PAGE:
downtown Mumbai, India (Figure 5).
In particular, we have been comparing
the performance of boxes powered
only by AI with those that enable
answers via the cloud.
We’ve learned a lot from these
deployments. One thing that stands
out is that the AI struggles with many
questions. Sometimes this is because
of speech-recognition issues or lack of
local context; however, other times the
failure is because the AI is an alien. Not
human, not of us.
IF A ROBOT COULD SPEAK…
In a blog post, Richard Harper points
to Wittgenstein’s famous statement,
“If a lion could talk we could not
understand him.” The argument
is that even if a lion and human
could converse, because they come
from completely different worlds,
there would not be any meaningful
conversations [ 6].
If the current hype over AI recedes,
maybe we will see more clearly that
we will never have deep, meaningful
interactions with machines, even if we
can converse with them. However, I
am scared that something else might
happen: that the only way we and AI
will be able to truly understand each
other is if we become like them—if
we become robots, shaped by our
continuous interactions on our
To end, let’s picture two future robots.
One is the familiar, humanoid-like
device. I caution that worrying about
what these technologies will or won’t
do for and to humanity is a distraction.
The other image is of a young baby,
prodding, heads-down on a tablet
computer (if you can’t picture it, simply
search online for “baby mobile phone”).
Rather than being adorable and cute,
this sight should wake us from our own
digitally induced click-by-click hypnosis
to act before the next generation
becomes what we have always feared,
but in ways we couldn’t imagine.
If you want to read more suggestions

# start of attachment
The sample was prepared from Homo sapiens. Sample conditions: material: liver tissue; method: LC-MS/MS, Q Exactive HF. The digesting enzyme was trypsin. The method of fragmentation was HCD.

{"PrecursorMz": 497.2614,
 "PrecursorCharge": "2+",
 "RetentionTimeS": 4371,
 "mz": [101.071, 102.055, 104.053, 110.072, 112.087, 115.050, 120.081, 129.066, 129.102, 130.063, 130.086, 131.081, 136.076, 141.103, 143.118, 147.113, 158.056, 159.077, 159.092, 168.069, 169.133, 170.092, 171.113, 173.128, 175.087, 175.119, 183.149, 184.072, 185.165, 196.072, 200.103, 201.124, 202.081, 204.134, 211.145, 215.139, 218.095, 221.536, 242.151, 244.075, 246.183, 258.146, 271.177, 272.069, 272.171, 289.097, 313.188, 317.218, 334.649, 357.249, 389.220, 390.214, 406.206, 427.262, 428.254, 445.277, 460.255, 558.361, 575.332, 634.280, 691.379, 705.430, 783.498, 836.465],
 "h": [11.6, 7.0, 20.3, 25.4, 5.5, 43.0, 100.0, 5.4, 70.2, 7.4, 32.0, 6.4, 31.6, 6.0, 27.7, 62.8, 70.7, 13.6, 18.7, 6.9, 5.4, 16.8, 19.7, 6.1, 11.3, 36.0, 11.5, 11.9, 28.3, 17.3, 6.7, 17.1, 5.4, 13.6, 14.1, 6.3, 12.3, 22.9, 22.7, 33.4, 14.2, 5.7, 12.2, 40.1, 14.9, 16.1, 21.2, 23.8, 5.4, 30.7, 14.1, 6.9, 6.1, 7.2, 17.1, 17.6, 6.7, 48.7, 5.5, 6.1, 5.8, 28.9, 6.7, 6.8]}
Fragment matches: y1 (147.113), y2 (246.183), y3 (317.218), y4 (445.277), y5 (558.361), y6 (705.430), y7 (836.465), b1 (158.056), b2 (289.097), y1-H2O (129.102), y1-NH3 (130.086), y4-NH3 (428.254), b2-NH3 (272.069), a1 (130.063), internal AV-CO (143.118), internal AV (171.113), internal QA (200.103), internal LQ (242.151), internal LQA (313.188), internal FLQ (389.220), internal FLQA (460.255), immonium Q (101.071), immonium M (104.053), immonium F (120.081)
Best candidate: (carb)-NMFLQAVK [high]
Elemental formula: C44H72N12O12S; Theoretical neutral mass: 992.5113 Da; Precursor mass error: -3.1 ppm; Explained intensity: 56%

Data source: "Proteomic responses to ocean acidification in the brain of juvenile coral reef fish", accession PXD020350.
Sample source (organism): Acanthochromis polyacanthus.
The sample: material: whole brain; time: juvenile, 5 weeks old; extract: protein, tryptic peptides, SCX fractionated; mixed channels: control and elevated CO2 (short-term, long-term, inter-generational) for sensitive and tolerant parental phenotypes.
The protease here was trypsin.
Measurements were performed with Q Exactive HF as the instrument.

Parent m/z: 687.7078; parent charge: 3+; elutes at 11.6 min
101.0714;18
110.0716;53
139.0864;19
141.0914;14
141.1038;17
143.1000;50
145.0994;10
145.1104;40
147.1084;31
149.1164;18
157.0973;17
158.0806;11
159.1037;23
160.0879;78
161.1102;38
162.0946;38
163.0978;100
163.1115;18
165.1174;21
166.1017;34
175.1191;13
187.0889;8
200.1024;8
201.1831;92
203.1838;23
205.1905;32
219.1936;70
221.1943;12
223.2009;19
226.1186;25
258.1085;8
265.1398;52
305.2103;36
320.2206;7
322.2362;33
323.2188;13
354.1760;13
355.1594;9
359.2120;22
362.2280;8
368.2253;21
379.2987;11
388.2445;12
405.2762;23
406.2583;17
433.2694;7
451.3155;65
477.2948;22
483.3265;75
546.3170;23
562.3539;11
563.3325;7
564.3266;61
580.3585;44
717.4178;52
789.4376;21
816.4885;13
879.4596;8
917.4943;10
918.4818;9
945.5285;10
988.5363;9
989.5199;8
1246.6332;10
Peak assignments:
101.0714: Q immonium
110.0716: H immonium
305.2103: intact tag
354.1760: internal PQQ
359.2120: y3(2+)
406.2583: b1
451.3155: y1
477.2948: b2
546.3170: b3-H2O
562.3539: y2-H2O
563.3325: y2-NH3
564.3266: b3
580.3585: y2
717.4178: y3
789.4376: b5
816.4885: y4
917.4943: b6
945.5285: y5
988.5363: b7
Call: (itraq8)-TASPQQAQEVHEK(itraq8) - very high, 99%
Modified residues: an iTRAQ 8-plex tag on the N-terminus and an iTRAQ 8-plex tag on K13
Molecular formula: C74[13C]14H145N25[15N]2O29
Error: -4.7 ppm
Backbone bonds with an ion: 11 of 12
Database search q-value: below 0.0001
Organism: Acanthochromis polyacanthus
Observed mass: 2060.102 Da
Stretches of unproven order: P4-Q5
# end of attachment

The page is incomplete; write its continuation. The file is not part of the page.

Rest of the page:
for designing for humans rather
than robots, expanded examples
appear in the book I co-authored
with Simon Robinson and Gary
Marsden, There’s Not an App for
That (Morgan Kaufmann).
1. LaMotte, S. Smartphone addiction
could be changing your brain. CNN.
Dec. 1, 2017; https://edition.cnn.
DOI: 10.1145/3358910 COPYRIGHT HELD B Y AUTHOR. PUBLICATION RIGHTS LICENSED TO ACM. $15.00
2. Hayes, M. How to quit your tech: A
beginner's guide to divorcing your phone.
The Guardian. Jan. 13, 2018; https://
3. Pearson, J., Robinson, S., and Jones, M. It's
about time: Smart watches as public displays.
Proc. of the 33rd Annual ACM Conference on
Human Factors in Computing Systems). ACM,
New York, 2015, 1257–1266.
4. Höök, K. Transferring qualities from
horseback riding to design. Proc. of the 6th
Nordic Conference on Human-Computer
Interaction: Extending Boundaries. ACM,
New York, 2010, 226–235.
5. Pearson, J., Robinson, S., Reitmaier, T.,
Jones, M., Ahire, S., Joshi, A., Sahoo, D.,
Maravi, N., and Bhikne. B. Street Wise:
Smart speakers vs. human help in public
slum settings. Proc. of the 2019 CHI
Conference on Human Factors in Computing
Systems. ACM, New York, 2019, Paper 96.
6. Harper, R. Dialogues with computers?
Profharper blog. July 9, 2013; https://
Matt Jones is the author of two books
and many research articles that have helped
shape the field of mobile HCI and UX (Mobile
Interaction Design with Gary Marsden and
There's Not an App for That with Simon
Robinson and Gary Marsden).
Figure 5. Experimenting with AI and human-powered speech assistants in Dharavi [ 5].